:hattip:

I am learning proper Khmer. But it's funny, because I will say something like:

plou hah-suep-moi (road 51)

And they will correct me and say:

plou hah-moi

And then next person that comes along I'll say:

plou hah-moi

And they will correct me and say:

plou hah-suep-moi

:facepalm:

Maybe they are picking up the fact that I'm a beginner, and just saying it there way because they think it's the correct way or maybe I'm not getting the pronunciation exact or maybe they are all just fucking with me. I understand of course that they like to shorten things, and that I am learning the longer versions only to throw them out later all in an effort to understand the mechanics better.

I understand that both ways mean the same thing, I think that's the important part.
The cedar roasted asparagus has good chew. I don't know how to enjoy it, so I'll Instagram it instead.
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Re: The Value of Trying to Learn a Not-So Dying Language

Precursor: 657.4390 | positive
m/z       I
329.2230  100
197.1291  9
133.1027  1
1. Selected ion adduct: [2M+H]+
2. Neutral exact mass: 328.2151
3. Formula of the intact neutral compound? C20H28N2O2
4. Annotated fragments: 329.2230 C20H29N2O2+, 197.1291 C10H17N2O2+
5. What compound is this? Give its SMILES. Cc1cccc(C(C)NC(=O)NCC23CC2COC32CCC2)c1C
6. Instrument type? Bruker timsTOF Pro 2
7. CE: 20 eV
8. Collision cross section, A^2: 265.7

Postby Bitte_Kein_Lexus » Sun Jun 08, 2014 7:44 pm

Image

A lot of people are deceived by my good looks. They always assume male model type guys are all airheads, but that's obviously not always the case...
Ex Bitteeinbit/LexusSchmexus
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Re: The Value of Trying to Learn a Not-So Dying Language

Postby StroppyChops » Sun Jun 08, 2014 8:16 pm

FreeSocrates! wrote:I am learning proper Khmer. But it's funny, because I will say something like:

plou hah-suep-moi (road 51)

And they will correct me and say:

plou hah-moi

And then next person that comes along I'll say:

plou hah-moi

And they will correct me and say:

plou hah-suep-moi

:facepalm:
Our tutor often shows me (not Mrs Stroppy, oddly) an informal script but then later corrects me back to the formal if I use it.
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Re: The Value of Trying to Learn a Not-So Dying Language

Postby nightmare.believer » Mon Jun 09, 2014 12:43 am

I don't mind making mistakes when trying to use a second language. Hell, I don't even mind being laughed at whilst trying. What makes me feel self-conscious is trying to get the accent correct. Feels too much like I am trying to take the piss, or maybe really sounding stupid trying to speak with the correct accent. (Anyone else feel like this). When I speak Korea, for example, I have been told that I either sound like a little girl or a gangster...neither appears to be a compliment.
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Re: The Value of Trying to Learn a Not-So Dying Language

Postby thePeck » Mon Jun 09, 2014 1:18 am

StroppyChops wrote: